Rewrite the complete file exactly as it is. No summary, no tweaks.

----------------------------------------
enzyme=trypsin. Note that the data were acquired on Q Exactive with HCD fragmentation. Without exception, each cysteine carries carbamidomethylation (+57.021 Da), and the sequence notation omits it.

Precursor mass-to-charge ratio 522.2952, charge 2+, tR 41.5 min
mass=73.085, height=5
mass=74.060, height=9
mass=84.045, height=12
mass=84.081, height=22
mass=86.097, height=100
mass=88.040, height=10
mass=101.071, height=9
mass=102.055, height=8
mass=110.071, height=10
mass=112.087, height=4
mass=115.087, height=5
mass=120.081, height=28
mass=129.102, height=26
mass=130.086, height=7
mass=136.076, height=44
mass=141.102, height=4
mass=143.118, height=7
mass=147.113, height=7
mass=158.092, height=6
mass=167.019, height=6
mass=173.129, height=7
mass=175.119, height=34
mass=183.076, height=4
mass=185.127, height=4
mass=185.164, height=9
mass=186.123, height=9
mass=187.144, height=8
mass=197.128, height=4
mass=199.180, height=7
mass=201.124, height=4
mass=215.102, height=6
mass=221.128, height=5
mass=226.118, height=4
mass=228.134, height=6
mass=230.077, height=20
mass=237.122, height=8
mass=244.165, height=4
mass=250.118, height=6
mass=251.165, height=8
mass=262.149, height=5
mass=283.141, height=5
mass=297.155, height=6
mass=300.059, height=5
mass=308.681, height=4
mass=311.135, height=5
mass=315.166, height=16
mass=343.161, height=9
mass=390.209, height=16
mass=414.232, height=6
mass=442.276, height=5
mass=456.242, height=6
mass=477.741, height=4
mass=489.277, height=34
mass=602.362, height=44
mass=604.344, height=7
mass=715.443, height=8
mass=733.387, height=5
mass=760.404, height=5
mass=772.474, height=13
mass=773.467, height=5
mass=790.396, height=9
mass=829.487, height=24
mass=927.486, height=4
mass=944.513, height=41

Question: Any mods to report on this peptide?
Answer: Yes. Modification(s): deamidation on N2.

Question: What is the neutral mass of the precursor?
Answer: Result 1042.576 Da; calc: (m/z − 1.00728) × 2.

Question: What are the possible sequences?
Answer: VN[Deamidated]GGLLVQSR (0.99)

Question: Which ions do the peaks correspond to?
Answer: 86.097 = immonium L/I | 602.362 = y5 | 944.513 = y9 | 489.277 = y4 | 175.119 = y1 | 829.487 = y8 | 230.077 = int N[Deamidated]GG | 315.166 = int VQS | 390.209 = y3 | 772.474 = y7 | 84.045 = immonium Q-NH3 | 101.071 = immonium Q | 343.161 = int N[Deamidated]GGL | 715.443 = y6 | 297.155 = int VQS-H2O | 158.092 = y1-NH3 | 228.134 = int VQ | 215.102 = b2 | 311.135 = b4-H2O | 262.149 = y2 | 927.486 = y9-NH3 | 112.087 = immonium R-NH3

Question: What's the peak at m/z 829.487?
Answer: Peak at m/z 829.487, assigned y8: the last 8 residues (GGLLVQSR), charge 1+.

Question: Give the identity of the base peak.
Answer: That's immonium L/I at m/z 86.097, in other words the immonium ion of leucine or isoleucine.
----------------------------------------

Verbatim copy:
enzyme=trypsin. Note that the data were acquired on Q Exactive with HCD fragmentation. Without exception, each cysteine carries carbamidomethylation (+57.021 Da), and the sequence notation omits it.

Precursor mass-to-charge ratio 522.2952, charge 2+, tR 41.5 min
mass=73.085, height=5
mass=74.060, height=9
mass=84.045, height=12
mass=84.081, height=22
mass=86.097, height=100
mass=88.040, height=10
mass=101.071, height=9
mass=102.055, height=8
mass=110.071, height=10
mass=112.087, height=4
mass=115.087, height=5
mass=120.081, height=28
mass=129.102, height=26
mass=130.086, height=7
mass=136.076, height=44
mass=141.102, height=4
mass=143.118, height=7
mass=147.113, height=7
mass=158.092, height=6
mass=167.019, height=6
mass=173.129, height=7
mass=175.119, height=34
mass=183.076, height=4
mass=185.127, height=4
mass=185.164, height=9
mass=186.123, height=9
mass=187.144, height=8
mass=197.128, height=4
mass=199.180, height=7
mass=201.124, height=4
mass=215.102, height=6
mass=221.128, height=5
mass=226.118, height=4
mass=228.134, height=6
mass=230.077, height=20
mass=237.122, height=8
mass=244.165, height=4
mass=250.118, height=6
mass=251.165, height=8
mass=262.149, height=5
mass=283.141, height=5
mass=297.155, height=6
mass=300.059, height=5
mass=308.681, height=4
mass=311.135, height=5
mass=315.166, height=16
mass=343.161, height=9
mass=390.209, height=16
mass=414.232, height=6
mass=442.276, height=5
mass=456.242, height=6
mass=477.741, height=4
mass=489.277, height=34
mass=602.362, height=44
mass=604.344, height=7
mass=715.443, height=8
mass=733.387, height=5
mass=760.404, height=5
mass=772.474, height=13
mass=773.467, height=5
mass=790.396, height=9
mass=829.487, height=24
mass=927.486, height=4
mass=944.513, height=41

Question: Any mods to report on this peptide?
Answer: Yes. Modification(s): deamidation on N2.

Question: What is the neutral mass of the precursor?
Answer: Result 1042.576 Da; calc: (m/z − 1.00728) × 2.

Question: What are the possible sequences?
Answer: VN[Deamidated]GGLLVQSR (0.99)

Question: Which ions do the peaks correspond to?
Answer: 86.097 = immonium L/I | 602.362 = y5 | 944.513 = y9 | 489.277 = y4 | 175.119 = y1 | 829.487 = y8 | 230.077 = int N[Deamidated]GG | 315.166 = int VQS | 390.209 = y3 | 772.474 = y7 | 84.045 = immonium Q-NH3 | 101.071 = immonium Q | 343.161 = int N[Deamidated]GGL | 715.443 = y6 | 297.155 = int VQS-H2O | 158.092 = y1-NH3 | 228.134 = int VQ | 215.102 = b2 | 311.135 = b4-H2O | 262.149 = y2 | 927.486 = y9-NH3 | 112.087 = immonium R-NH3

Question: What's the peak at m/z 829.487?
Answer: Peak at m/z 829.487, assigned y8: the last 8 residues (GGLLVQSR), charge 1+.

Question: Give the identity of the base peak.
Answer: That's immonium L/I at m/z 86.097, in other words the immonium ion of leucine or isoleucine.